What is it? A white root vegetable, also known as the ‘vegetable oyster’ for its unusual and delicate favour, salsify is a plant with pretty flowers - and leafy shoots that can be earthed up like the Belgian ‘witloof’ chicory, to whiten them; this, however, encourages the development of leaves instead of the root.

Where does it come from? It is native to the eastern Mediterranean and has been cultivated since the 16th century, firstly in Italy and France where, as in Russia, it is still particularly popular. It was also part of the repertoire in the traditional kitchen gardens attached to large houses in the fairly recent past.

What do I do with it? The long white root is easily damaged when digging, and needs to be lifted and scraped with care, then cut into chunks  – and used as quickly as possible; like Jerusalem artichokes, salsify should be transferred to acidulated water when preparing for cooking, to prevent discoloration.

Also like Jerusalem artichokes, it can be steamed or boiled until just tender, then fried or roasted to brown it attractively, or served in a white sauce made with a mixture of milk and its own cooking liquor, thickened with a flour & butter roux. It can also be egged and bread-crumbed before frying and served with lemon wedges, like fish fillets – a culinary conceit that illustrates the nick-name ‘vegetable oyster’….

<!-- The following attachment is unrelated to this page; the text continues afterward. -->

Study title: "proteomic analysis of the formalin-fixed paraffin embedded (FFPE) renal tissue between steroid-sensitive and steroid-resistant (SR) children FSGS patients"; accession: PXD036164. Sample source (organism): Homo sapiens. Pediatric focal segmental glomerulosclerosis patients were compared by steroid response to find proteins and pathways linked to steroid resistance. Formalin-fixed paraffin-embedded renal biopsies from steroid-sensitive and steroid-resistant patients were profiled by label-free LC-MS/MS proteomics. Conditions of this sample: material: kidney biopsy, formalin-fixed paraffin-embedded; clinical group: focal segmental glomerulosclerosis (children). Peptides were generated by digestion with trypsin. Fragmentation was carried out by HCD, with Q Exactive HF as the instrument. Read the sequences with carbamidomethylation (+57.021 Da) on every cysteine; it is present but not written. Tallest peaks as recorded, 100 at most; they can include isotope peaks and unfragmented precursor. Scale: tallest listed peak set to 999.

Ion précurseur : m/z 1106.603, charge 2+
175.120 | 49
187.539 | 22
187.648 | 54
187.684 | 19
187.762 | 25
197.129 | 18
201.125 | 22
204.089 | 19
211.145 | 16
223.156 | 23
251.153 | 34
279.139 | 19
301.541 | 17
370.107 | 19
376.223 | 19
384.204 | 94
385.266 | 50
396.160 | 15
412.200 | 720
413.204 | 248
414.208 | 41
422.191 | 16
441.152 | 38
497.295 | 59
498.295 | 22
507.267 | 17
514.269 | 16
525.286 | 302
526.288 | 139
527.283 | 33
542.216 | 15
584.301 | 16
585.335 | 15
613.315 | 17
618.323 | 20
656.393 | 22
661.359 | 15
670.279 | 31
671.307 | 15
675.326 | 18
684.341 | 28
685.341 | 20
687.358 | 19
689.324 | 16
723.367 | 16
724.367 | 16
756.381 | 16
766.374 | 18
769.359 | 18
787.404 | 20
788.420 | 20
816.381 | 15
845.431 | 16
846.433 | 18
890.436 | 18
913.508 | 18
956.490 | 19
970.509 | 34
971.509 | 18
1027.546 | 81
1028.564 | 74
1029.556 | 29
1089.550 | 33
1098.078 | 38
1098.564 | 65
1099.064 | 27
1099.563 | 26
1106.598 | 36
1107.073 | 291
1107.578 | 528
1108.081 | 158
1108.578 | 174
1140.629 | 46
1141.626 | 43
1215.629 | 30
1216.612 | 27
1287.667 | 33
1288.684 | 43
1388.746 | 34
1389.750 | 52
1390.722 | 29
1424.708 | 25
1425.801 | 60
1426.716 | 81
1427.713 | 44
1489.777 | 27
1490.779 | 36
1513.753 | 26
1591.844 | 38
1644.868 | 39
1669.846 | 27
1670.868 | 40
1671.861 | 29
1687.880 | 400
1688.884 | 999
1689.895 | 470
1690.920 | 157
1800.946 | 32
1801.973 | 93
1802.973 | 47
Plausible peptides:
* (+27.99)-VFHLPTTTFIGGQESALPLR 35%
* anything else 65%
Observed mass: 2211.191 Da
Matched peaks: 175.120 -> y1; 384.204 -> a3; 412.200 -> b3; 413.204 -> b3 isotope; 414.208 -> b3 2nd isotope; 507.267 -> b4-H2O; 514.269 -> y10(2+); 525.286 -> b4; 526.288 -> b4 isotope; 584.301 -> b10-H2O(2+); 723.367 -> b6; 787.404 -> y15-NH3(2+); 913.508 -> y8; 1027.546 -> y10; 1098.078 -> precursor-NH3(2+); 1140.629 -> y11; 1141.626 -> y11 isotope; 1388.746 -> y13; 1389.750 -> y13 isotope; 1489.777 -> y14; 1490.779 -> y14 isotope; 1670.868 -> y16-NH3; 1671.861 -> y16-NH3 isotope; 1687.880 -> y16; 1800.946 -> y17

It sometimes appears on restaurant menus – Denis  Cotter, of Cork’s renowned vegetarian restaurant Caf Paradiso, admires its ‘unique, subtle flavour and the vegetable’s admirable persistence in these times of convenience when awkward species are dying off at an alarming rate…’; he uses it, paired with parsnip, in an unusual risotto that he serves with beetroot crisps (the recipe is given in his book A Paradiso Year – Autumn and Winter Cooking  (Atrium Press, EUR19.95)

Where can I get it? Although not well known, salsify is commercially available – from the more adventurous greengrocers, progressive supermarkets and, perhaps, at farmers markets; it is grown by specialist producers (who enjoy the challenge) and, if you are blessed with a garden that has deep, stone-free top soil, it is worth trying to grow it yourself.